At the time this statute was drafted, this Court had not yet recognized an application of the federal constitutional right to a speedy trial to the states.
That did not occur until 1967 in Klopfer versus North Carolina.
In the same respect, this Court did not apply the principle in Klopfer to incarcerated stated prisoners until 1970 in Smith versus Huey.
This statute was written in the early 1950's.
Although there is an indication in the legislative history that speedy trial rights were of some concern to the drafters, the overwhelming evidence indicates that the sole purpose of this agreement was to reduce the adverse effects of detainers upon the prisoner and prison officials.
I don't read the legislative analysis in Mauro to reach a different conclusion.
In Mauro, this case essentially held that the primary purpose of the detainer act was to remove the onerous conditions that the detainer imposed upon the prisoner.
So, therefore the argument that the statute was enacted to effectuate speedy trial rights has no basis in historical reality.
Also, four years after the federal government adopted this agreement, it also adopted the Speedy Trial Act of 1974.
If Congress thought that this statute had in effect protected the speedy trial right considerations of the prisoner, it wouldn't have passed that Act four years later.
Also, the Congressional legislative history in this statute--
Unidentified Justice: The Speedy Trial Act passed by Congress covered federal proceedings, didn't it?
Mr. Burke: --Yes, but the federal government is a party to this agreement.
Also, one last remark on the speedy trial rights argument.
The statute does not place an affirmative duty on the prosecutor to bring the charge to a conclusion.
The statute would permit the prosecutor to have the detainer languish throughout the duration of the prisoner's sentence.
That can be for as long as 10 to 20 years, so that undercuts any sort of argument that this statute, it protects speedy trial rights.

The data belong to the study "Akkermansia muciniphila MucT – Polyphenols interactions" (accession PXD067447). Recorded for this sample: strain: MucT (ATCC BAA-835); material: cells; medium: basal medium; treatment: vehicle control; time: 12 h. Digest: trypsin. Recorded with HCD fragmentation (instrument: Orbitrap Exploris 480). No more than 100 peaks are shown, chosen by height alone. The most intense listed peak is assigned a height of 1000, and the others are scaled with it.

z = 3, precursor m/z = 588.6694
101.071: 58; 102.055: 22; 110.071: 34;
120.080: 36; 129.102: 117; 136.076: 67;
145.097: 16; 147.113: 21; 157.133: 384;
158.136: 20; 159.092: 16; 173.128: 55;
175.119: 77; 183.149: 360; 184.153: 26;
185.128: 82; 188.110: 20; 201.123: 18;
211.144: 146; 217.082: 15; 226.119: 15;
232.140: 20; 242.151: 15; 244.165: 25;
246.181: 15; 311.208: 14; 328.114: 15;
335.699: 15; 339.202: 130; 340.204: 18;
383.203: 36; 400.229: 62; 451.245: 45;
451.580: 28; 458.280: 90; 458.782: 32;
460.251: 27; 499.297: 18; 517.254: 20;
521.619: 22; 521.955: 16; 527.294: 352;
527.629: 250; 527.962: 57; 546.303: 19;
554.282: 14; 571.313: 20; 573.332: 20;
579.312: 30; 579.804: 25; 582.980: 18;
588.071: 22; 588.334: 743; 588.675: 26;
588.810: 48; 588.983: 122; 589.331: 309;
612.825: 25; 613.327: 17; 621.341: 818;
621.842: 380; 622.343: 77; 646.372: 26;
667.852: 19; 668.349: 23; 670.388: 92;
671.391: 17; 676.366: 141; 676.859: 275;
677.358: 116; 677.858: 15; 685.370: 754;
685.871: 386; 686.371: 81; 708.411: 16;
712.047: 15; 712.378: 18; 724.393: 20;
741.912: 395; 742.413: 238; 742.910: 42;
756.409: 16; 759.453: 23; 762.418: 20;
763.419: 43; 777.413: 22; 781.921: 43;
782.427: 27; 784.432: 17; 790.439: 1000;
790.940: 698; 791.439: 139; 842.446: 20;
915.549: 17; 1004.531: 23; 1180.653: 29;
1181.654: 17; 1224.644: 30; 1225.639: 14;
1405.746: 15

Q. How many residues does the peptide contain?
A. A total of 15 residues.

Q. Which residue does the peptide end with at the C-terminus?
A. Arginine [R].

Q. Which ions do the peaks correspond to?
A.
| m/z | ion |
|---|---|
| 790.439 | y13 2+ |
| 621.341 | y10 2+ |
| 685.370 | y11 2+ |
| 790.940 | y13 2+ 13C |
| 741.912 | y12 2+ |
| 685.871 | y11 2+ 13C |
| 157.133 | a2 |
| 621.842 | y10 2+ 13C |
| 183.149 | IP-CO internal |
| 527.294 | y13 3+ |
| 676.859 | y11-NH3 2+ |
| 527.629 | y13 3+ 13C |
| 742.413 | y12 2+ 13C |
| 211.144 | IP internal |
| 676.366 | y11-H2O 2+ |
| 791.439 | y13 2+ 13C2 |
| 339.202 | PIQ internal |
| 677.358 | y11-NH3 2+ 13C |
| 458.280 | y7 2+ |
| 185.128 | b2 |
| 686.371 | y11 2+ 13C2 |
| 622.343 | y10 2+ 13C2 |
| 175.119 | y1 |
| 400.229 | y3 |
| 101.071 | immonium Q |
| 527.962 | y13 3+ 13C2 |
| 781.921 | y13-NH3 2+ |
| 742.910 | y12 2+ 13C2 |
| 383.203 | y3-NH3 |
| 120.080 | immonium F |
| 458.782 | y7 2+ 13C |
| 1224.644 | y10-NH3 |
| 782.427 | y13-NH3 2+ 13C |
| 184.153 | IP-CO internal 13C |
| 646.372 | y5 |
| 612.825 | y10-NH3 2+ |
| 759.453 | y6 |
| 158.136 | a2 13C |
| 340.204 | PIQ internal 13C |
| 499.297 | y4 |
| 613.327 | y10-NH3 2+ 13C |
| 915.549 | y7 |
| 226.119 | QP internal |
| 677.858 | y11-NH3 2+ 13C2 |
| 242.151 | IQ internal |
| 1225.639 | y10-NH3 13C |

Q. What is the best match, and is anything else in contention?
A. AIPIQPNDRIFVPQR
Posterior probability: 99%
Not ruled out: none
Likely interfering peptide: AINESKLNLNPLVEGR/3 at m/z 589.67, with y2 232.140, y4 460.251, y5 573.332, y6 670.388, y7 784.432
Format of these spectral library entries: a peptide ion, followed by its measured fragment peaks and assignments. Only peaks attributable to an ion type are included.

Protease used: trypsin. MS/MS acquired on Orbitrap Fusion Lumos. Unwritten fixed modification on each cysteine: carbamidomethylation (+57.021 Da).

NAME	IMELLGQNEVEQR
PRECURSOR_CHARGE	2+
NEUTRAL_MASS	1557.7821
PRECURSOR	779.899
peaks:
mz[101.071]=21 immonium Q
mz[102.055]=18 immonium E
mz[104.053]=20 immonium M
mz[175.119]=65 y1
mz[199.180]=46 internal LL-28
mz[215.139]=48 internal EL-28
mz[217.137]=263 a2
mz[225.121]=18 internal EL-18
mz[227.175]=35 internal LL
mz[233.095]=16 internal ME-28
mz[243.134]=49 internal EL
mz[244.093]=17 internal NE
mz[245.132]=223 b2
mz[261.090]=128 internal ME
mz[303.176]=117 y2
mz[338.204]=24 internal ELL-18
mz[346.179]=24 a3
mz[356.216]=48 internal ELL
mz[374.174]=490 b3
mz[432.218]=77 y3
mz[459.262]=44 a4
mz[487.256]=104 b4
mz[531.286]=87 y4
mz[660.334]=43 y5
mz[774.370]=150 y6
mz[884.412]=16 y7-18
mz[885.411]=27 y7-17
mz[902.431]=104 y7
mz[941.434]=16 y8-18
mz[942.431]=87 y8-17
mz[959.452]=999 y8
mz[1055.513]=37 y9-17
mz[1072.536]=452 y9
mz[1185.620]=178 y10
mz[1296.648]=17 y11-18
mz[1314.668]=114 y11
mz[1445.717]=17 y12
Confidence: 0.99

It doesn't protect them at all.
Rather, it is a mechanism by which to transfer prisoners from one jurisdiction to another for resolution of detainers, and it implicates all of those detainers that give rise to the adverse effects which were recognized by the drafters at the time the Act was written.
Those adverse effects were that it effectively denied the prisoner an opportunity for a concurrent sentence, that it generally resulted in a classification as a maximum security risk, that it left him ineligible for work release and study release programs for preferred living quarters, for preferred work assignments.
In addition, it induced within the prisoner--
Unidentified Justice: Mr. Burke, may I just interrupt you with regard to the policy?
That is, of course, true with regard to untried charges where you don't know whether the man is guilty or not because the facts haven't been developed.
Do those policy considerations have the same force in the case which your opponent says is typical... I don't know if that is right or not... but in which there has already been a conviction of the basic finding of whether he performed the harmful act or not.
The only question in most cases is whether it is going to be used to justify revocation of his probation.
But when you know what the facts are, are the policy considerations quite the same as with regard to untried charges?
Mr. Burke: --Absolutely.
The policy considerations are not based upon an adjudication of innocence or guilt.
They are based upon the fact that there is uncertainty as to the prisoner's future release date.
That is the entire underlying rationale for imposing the restrictions upon the prisoner.
It is not because one has not yet adjudicated factual innocence or guilt.
So therefore that concern, the fact that there is uncertainty about the prisoner's future release date, is as applicable to probation violation detainers as to those based upon completely untried charges.
The rationale is, not knowing the eventual release date of the prisoner, the prison administrator is in no position to design a program of treatment which would effectively address that particular prisoner's needs.